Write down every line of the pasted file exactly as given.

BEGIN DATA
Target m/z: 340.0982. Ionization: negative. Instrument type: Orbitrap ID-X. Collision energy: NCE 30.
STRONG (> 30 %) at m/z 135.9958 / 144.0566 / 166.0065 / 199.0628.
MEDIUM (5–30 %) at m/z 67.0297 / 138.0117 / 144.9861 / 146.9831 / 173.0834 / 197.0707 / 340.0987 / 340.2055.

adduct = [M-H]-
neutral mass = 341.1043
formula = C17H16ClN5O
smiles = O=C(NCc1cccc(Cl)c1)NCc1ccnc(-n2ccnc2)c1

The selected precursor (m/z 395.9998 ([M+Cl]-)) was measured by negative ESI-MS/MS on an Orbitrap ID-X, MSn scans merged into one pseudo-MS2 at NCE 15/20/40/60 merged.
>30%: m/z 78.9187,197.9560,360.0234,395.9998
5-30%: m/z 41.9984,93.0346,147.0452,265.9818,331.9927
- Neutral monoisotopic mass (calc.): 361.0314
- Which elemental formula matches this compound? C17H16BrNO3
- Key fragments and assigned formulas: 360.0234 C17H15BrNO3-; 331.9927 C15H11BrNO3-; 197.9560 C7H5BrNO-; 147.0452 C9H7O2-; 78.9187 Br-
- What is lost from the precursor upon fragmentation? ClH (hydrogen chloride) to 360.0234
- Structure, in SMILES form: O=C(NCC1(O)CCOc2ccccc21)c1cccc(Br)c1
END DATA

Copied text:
Target m/z: 340.0982. Ionization: negative. Instrument type: Orbitrap ID-X. Collision energy: NCE 30.
STRONG (> 30 %) at m/z 135.9958 / 144.0566 / 166.0065 / 199.0628.
MEDIUM (5–30 %) at m/z 67.0297 / 138.0117 / 144.9861 / 146.9831 / 173.0834 / 197.0707 / 340.0987 / 340.2055.

adduct = [M-H]-
neutral mass = 341.1043
formula = C17H16ClN5O
smiles = O=C(NCc1cccc(Cl)c1)NCc1ccnc(-n2ccnc2)c1

The selected precursor (m/z 395.9998 ([M+Cl]-)) was measured by negative ESI-MS/MS on an Orbitrap ID-X, MSn scans merged into one pseudo-MS2 at NCE 15/20/40/60 merged.
>30%: m/z 78.9187,197.9560,360.0234,395.9998
5-30%: m/z 41.9984,93.0346,147.0452,265.9818,331.9927
- Neutral monoisotopic mass (calc.): 361.0314
- Which elemental formula matches this compound? C17H16BrNO3
- Key fragments and assigned formulas: 360.0234 C17H15BrNO3-; 331.9927 C15H11BrNO3-; 197.9560 C7H5BrNO-; 147.0452 C9H7O2-; 78.9187 Br-
- What is lost from the precursor upon fragmentation? ClH (hydrogen chloride) to 360.0234
- Structure, in SMILES form: O=C(NCC1(O)CCOc2ccccc21)c1cccc(Br)c1